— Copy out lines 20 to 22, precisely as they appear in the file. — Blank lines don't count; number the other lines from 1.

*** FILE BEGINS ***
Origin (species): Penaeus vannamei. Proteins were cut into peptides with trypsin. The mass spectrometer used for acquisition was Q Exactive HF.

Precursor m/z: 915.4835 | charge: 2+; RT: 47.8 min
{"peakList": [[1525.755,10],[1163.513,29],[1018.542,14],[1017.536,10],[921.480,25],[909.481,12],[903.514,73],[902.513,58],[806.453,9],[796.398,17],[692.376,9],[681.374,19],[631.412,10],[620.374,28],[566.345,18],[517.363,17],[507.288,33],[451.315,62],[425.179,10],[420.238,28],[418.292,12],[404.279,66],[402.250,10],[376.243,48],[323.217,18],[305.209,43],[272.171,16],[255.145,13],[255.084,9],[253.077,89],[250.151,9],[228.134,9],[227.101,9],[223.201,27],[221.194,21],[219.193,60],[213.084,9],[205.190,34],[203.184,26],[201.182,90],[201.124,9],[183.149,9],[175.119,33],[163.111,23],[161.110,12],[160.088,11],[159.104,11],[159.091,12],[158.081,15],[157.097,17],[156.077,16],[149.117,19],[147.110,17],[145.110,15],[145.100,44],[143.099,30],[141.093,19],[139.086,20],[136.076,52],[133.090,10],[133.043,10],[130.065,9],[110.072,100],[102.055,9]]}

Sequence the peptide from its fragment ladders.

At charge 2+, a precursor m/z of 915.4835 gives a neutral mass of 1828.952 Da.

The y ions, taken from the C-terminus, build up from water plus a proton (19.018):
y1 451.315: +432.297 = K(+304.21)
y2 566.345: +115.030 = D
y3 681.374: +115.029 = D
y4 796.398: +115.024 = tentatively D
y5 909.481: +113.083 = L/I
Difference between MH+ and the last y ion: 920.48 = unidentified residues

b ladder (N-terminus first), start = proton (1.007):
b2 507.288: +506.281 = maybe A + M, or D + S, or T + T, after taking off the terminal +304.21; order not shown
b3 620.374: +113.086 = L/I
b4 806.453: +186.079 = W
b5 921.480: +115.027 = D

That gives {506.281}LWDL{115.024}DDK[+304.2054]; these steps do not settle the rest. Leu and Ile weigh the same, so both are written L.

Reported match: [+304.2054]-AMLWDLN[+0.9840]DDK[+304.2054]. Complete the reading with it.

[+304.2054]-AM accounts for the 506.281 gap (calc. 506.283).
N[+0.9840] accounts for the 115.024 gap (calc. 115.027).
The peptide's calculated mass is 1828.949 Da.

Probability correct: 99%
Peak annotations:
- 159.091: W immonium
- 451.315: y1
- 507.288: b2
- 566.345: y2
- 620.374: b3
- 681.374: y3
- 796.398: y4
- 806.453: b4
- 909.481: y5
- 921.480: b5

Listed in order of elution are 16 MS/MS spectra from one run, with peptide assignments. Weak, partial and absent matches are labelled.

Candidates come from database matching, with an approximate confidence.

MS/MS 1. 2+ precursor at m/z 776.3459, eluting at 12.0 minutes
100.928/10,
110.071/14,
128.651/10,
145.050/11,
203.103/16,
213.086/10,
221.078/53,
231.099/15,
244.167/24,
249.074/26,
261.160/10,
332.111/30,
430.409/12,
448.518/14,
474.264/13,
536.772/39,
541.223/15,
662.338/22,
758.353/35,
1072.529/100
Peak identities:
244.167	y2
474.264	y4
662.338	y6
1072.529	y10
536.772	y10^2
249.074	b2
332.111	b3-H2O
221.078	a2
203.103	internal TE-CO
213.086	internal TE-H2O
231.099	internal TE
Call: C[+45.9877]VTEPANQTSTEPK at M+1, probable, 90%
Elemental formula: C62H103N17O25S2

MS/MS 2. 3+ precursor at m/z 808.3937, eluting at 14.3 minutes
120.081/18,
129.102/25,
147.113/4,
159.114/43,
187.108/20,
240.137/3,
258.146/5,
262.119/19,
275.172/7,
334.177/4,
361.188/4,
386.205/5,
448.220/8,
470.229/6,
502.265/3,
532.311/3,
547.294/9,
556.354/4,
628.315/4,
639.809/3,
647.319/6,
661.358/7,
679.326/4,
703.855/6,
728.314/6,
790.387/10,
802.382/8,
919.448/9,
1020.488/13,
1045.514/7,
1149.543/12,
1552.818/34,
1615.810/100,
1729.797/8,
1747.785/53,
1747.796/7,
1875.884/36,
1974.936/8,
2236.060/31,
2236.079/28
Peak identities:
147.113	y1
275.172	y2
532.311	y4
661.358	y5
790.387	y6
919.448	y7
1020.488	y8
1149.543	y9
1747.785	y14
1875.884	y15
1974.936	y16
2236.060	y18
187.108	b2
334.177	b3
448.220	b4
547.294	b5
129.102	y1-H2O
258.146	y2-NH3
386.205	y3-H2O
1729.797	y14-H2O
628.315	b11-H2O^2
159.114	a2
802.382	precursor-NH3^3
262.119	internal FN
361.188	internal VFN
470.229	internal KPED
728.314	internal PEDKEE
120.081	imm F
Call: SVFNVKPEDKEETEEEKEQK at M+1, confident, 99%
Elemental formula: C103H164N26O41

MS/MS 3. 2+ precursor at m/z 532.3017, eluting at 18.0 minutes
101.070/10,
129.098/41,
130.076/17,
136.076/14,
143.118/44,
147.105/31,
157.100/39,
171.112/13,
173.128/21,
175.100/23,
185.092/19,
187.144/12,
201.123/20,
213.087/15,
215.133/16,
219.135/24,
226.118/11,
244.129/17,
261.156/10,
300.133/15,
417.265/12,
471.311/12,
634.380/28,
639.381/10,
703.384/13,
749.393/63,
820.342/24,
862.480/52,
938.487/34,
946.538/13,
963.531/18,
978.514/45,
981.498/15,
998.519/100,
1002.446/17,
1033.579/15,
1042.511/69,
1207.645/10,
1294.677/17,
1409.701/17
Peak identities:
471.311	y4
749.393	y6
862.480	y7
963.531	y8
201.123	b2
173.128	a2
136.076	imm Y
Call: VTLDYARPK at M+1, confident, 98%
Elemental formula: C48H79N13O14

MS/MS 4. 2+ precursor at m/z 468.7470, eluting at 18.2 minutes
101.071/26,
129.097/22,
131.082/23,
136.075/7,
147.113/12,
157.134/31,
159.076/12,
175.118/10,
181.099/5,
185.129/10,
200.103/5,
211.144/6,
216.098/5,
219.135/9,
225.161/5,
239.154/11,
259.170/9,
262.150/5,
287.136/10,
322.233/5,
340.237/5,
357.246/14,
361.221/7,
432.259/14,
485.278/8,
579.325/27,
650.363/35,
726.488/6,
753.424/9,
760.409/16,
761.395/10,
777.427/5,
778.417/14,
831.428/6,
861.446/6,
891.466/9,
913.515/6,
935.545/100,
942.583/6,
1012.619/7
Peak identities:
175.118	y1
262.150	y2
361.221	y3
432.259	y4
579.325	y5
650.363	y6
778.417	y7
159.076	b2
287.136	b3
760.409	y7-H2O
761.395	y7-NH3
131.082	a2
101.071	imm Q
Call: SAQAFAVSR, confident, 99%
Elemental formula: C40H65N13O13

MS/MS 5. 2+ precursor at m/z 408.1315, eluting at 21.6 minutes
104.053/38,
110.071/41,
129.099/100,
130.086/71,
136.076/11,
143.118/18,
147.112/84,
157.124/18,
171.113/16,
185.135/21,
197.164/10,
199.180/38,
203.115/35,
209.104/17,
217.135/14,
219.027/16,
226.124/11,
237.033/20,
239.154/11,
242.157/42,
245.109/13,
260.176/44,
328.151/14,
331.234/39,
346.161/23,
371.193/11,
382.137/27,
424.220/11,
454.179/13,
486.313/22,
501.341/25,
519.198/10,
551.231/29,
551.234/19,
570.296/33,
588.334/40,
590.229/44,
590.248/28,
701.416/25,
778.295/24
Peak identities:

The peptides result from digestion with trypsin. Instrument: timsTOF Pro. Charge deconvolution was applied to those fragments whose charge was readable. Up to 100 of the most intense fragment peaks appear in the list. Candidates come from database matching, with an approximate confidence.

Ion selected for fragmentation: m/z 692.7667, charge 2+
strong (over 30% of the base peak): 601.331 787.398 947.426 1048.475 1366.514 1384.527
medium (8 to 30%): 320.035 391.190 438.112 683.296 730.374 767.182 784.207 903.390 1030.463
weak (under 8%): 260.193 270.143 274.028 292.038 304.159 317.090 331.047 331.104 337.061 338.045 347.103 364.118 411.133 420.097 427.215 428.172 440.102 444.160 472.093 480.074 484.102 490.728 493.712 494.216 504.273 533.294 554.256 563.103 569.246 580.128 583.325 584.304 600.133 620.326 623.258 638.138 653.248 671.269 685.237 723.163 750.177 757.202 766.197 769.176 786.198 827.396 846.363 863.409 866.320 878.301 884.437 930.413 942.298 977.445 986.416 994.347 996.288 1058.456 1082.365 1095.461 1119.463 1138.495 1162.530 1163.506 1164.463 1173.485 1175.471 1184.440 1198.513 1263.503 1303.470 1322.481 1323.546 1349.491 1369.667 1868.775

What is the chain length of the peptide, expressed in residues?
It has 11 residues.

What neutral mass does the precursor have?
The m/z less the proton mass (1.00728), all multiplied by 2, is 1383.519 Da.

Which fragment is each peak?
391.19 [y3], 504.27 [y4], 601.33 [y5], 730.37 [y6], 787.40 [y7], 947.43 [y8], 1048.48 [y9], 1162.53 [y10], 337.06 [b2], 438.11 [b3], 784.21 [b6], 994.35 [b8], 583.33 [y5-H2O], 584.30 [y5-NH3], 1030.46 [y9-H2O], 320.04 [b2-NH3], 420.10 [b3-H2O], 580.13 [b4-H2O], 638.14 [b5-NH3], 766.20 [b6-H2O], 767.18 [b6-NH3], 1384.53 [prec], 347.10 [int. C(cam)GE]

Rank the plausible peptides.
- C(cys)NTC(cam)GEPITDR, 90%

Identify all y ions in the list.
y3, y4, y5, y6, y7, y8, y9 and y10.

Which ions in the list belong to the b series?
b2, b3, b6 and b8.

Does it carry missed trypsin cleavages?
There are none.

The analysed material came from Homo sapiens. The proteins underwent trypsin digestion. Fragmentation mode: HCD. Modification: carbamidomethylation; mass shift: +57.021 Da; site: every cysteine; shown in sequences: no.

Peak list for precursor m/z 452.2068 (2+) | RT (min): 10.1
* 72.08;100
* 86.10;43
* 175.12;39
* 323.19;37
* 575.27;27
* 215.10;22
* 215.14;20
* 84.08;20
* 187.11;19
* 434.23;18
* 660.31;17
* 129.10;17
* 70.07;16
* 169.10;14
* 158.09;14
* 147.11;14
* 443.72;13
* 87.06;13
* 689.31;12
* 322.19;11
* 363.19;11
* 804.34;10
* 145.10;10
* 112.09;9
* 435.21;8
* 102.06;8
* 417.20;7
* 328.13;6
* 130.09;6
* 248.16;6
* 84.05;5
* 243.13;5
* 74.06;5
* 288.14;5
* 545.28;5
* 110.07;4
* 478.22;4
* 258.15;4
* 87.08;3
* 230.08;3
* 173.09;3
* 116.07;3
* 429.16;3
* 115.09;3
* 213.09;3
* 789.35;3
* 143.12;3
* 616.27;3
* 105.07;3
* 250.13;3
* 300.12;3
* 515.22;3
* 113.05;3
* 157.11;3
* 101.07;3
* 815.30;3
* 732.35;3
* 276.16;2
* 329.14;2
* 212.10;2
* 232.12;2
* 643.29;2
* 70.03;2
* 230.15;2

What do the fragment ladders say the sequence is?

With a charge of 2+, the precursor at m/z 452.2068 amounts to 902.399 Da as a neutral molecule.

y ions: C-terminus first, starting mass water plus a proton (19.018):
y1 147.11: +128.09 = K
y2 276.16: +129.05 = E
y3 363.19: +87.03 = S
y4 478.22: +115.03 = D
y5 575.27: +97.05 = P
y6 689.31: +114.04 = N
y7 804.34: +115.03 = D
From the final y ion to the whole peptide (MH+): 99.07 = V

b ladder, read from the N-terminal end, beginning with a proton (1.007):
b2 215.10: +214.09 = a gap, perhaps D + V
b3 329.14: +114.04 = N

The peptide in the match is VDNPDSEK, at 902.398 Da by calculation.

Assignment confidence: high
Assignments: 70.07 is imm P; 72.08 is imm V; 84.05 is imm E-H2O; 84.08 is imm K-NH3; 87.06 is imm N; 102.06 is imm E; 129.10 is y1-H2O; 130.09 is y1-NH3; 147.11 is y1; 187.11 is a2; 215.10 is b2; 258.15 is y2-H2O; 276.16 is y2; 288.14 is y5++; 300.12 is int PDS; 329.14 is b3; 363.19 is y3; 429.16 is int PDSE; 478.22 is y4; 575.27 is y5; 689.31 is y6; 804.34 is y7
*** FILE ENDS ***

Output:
[+304.2054]-AM accounts for the 506.281 gap (calc. 506.283).
N[+0.9840] accounts for the 115.024 gap (calc. 115.027).
The peptide's calculated mass is 1828.949 Da.